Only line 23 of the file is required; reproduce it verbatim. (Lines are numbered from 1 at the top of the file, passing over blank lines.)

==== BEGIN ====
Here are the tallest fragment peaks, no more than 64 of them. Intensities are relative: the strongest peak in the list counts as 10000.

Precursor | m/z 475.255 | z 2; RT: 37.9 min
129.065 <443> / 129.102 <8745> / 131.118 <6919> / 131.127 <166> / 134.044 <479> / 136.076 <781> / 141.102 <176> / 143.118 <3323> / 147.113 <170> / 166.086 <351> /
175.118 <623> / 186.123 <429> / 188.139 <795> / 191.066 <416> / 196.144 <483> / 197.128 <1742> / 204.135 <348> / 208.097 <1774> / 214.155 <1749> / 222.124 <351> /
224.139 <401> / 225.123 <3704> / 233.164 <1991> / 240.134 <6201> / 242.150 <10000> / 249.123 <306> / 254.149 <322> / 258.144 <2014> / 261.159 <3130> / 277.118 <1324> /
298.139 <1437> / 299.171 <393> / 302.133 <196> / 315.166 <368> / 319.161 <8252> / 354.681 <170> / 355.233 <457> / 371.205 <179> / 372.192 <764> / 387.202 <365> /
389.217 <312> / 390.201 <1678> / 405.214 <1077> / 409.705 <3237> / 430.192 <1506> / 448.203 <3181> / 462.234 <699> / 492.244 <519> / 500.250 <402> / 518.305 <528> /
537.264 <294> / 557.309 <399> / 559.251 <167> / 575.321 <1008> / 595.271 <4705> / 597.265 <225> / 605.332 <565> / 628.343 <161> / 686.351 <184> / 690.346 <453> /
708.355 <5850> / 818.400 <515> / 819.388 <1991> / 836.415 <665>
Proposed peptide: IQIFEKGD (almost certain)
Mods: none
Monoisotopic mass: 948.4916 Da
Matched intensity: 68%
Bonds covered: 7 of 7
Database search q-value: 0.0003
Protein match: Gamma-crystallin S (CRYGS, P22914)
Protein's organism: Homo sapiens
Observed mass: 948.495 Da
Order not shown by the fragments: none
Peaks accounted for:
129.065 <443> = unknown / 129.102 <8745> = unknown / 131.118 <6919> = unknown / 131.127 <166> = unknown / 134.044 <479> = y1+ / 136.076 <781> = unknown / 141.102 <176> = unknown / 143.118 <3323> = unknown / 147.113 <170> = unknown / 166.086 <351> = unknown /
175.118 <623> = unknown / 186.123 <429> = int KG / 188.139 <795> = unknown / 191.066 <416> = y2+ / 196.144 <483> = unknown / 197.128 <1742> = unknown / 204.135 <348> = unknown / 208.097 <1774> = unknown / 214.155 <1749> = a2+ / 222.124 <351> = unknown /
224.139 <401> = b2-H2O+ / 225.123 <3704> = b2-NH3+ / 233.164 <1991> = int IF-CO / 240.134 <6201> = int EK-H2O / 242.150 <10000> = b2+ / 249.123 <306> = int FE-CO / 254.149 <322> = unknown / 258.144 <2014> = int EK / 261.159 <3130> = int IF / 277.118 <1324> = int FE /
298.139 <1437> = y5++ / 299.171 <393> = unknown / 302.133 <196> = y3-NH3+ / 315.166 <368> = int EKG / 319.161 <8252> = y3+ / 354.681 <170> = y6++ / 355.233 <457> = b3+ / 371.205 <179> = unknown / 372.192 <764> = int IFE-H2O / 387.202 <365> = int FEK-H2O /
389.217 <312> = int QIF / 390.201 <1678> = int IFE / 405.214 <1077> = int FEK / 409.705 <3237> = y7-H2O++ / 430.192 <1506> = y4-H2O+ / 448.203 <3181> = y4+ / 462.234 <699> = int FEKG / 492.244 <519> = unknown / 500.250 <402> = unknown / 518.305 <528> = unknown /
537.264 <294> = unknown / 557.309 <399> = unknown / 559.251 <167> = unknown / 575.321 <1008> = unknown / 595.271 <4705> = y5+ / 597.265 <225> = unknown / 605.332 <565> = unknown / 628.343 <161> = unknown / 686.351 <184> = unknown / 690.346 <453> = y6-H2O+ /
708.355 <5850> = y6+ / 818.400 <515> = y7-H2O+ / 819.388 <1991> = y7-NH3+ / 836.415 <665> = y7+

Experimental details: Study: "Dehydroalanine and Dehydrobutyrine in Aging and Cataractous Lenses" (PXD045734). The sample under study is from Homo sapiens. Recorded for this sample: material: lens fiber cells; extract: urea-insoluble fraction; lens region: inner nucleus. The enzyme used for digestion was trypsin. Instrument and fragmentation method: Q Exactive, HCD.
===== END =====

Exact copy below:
224.139 <401> = b2-H2O+ / 225.123 <3704> = b2-NH3+ / 233.164 <1991> = int IF-CO / 240.134 <6201> = int EK-H2O / 242.150 <10000> = b2+ / 249.123 <306> = int FE-CO / 254.149 <322> = unknown / 258.144 <2014> = int EK / 261.159 <3130> = int IF / 277.118 <1324> = int FE /